To be sure, chemicals are involved in this process, but it is not a simple matter of one chemical being too low and another too high. Rather, many chemicals are involved, working both inside and outside nerve cells. There are millions, even billions, of chemical reactions that make up the dynamic system that is responsible for your mood, perceptions, and how you experience life.
The article goes on to make a case for physiological elements of depression, but the point is that a simplistic “chemical imbalance” theory is simply inadequate.
B Environmental causes
Depression can be a response to something in one’s environment. And again remember that depression can refer to sadness, fearfulness even anxiety of a sort.
1 Thessalonians 4:13 (ESV)
13 But we do not want you to be uninformed, brothers, about those who are asleep, that you may not grieve as others do who have no hope.
Here we have Paul explaining that death can lead to sorrow and that if not rightly understood can lead to a sorrow without hope.
One of the best tests for determining whether a depression is the result of a environmental cause is to ask when the depression began (learned of this test from Charles Hodges, M.D., excellent book, Good Mood Bad Mood). If you receive a response that the depression began shortly after my dad died, you have good evidence of a response to environment
C Spiritual Depression
There are three types of spiritual depression
1 Depression for unrepentant sin
2 Depression as a response to a corrective of God
2 Cor. 1:8-10 & 12.
Martyn Lloyd-Jones writes of spiritual depression which comes out a defective theology and thus a misunderstanding of the Christian life.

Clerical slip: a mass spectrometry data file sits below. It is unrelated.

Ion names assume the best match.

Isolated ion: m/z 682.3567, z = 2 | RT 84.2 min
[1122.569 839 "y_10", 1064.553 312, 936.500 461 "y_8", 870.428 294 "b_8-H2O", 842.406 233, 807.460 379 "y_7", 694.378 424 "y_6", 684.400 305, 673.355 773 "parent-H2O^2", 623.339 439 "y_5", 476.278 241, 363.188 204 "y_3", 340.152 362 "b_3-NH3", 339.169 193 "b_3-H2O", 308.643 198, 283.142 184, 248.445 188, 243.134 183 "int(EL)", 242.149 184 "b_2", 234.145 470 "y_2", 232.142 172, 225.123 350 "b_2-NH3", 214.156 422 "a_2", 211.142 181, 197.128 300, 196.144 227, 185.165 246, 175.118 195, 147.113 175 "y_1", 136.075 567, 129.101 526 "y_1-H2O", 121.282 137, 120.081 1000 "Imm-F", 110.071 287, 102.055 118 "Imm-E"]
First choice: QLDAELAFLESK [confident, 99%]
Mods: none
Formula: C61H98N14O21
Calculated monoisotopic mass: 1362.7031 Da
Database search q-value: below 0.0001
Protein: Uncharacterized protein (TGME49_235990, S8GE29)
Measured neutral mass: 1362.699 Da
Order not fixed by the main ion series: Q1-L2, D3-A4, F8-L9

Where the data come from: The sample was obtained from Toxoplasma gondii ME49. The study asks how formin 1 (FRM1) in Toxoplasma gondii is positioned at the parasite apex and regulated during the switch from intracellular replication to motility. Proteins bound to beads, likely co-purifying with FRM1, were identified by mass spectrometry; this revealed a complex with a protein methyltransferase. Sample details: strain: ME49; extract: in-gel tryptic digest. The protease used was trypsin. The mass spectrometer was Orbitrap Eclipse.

V Responses to Depression
The response will be dependent upon the cause.
A Physical disease
Where there is a diagnosable disease with a discrete treatment, then physical treatment is appropriate.
Aside on antidepressant medication
Antidepressant medication is typically medication meant to affect the “chemical imbalance” in the brain. In private conversation with a well-respected psychiatrist at a major university (he has since deceased), said over dinner, “Sometimes antidepressants work, sometimes they don’t; and we don’t know why.”
There many issues when it comes to antidepressants.
First, if the depression is not physical, then medication is inappropriate.
Second, feeling bad may be unpleasant but it is not necessarily bad. As noted in the citations above for spiritual depression, bad feelings may be means of correction or training.
Consider this passage from Paul:
Romans 5:1–5 (ESV)
5 Therefore, since we have been justified by faith, we have peace with God through our Lord Jesus Christ. 2 Through him we have also obtained access by faith into this grace in which we stand, and we rejoice in hope of the glory of God. 3 Not only that, but we rejoice in our sufferings, knowing that suffering produces endurance, 4 and endurance produces character, and character produces hope, 5 and hope does not put us to shame, because God’s love has been poured into our hearts through the Holy Spirit who has been given to us.
At the end of verse two, Paul identifies the “hope of the glory of God” as the basis upon which we rejoice. The question then arises, who then do I increase hope? He goes on to explain that painful circumstances which could overwhelm us (as explained in 2 Corinthians) are used as a means to increase hope, in the end.
Third, antidepressants are subject to a substantial placebo effect. For mild to moderate depression, the placebo effect of antidepressant medication appears to be the principle benefit, “The combined effect of these and other biases suggests that the benefits of antidepressant drugs for mild to moderate depression (over and above the placebo effect) may not be clinically significant.” https://www.psychologytoday.com/us/blog/doctor-you/201907/its-time-depression-make-friends-the-placebo
For those who suffer “severe” depression, the medical indications are different.
Fourth, antidepressants have serious side effects. For instance: